It was already past noon when I came back home. I haven’t eaten anything since morning. When I arrived, the house was empty. I figured everyone had already gone to the hospital to see Beatrice. I wasn’t ready to see her lifeless body yet. I felt glad I wasn’t there when everyone decided to leave. But I was too selfish. I got my phone from my room. I almost forgot I had it. I called my sister because she was the only other person in my family who had a phone. She didn’t pick up. I called again but still there was no answer. I learned from Jonathan once that you can leave messages if this kind of stuff happens. Sure enough, there was a voice instructing me to speak after the beep. I told my family first and foremost that I loved them. I told them I was alright and that they should not worry about me. I told them I was sorry for running away and for choosing to be alone to handle my grief. I told them, even If I might be wrong, that I won’t come to the hospital yet. I told them I love them again and I thanked them for always being with me. I lied down on my bed, feeling the quietness surround me. But then I heard the door creak open. I figured it was my family, but it was Jonathan, who more or less has been the same after all this time.

He looked shocked when he saw me. Maybe he helped my family look for me, and now here I am in my house. He slowly went towards me and he patted my head. He must have come from the hospital, too. He seemed like he had just finished crying. He told me Beatrice was beautiful, and that it was such a shame he didn’t have the chance to see me with her. I didn’t answer, instead I held back a sob. He told me I shouldn’t worry and that Beatrice was smiling. He said she looked peaceful. I cried like a kid, and Jonathan patted me again. He then told me he should leave. I cried some more after that and I told him he shouldn’t leave. I told him he should stay until Beatrice is buried. I told him I want to spend Christmas Eve with him. I forgot that that night was Christmas Eve. I told him my family wouldn’t mind and that he could stay in my room. I didn’t want him to leave. I wanted everyone I love to be around me at my worst time.

He looked at me for a while and then he smiled. He told me he wasn’t expecting I’d invite him for Christmas, since it was me who had pushed him to spend his holidays with his family. I didn’t know what to say. I realized the reason why he told me he’d leave must be because he was on his way to meet his parents after a very long time. I felt bad for being so selfish. But he smiled at me again and he told me he’d stay because I was like a little brother to him. I looked at him back with a mix of sadness and awe. This wasn’t the first time Jonathan has seen death, after all. I hugged him like he was family.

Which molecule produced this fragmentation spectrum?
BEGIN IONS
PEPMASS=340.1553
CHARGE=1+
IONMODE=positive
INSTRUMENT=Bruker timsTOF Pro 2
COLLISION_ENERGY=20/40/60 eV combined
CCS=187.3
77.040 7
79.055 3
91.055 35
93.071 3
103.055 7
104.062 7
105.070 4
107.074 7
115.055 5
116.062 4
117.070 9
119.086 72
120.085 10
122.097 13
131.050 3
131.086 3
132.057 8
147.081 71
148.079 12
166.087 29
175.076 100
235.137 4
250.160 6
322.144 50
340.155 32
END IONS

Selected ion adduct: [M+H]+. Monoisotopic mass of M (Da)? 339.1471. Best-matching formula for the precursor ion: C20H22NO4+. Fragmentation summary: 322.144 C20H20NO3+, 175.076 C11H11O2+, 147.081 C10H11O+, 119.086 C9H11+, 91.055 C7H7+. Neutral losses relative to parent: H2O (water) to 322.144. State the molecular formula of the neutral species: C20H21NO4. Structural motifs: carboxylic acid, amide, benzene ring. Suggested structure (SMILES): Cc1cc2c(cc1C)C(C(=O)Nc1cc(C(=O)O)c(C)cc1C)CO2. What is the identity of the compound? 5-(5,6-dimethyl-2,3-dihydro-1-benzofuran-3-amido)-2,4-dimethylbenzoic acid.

After a while, I stayed in my room. Jonathan said he’d stay outside to get some air. I was asleep when my family came home. I heard conversations of having an immediate burial. The only family Arthur and Beatrice had after the death of their parents were auntie and us. They lost contact of their other cousins because their relatives weren’t able to communicate with them constantly, but they were informed immediately after Beatrice’s death. Jonathan’s house received various letters from companies and the people Beatrice had been with on the years she performed on stages. They wrote back letters and told them about the date of the funeral. Arthur’s family decided to have it immediately on Christmas day. They didn’t want to prolong the process. After that night would be Christmas, which means I had less than a day before I would formally say goodbye to the person I love.

I didn’t know what time it was when Jonathan came into my room. He set up a mat on the floor without making much noise. He told me good night, I told him good night. We shared a little laugh before we decided to sleep. That might have been the first time I laughed since I heard the news about Beatrice. I didn’t even know why I laughed, but I felt a sudden sense of comfort despite everything. Right before I could finally doze off, I felt some movement near my head. I was pretending to be asleep, so my eyes were closed, but I know Jonathan put something under my pillow. I decided I’d look at it in the morning.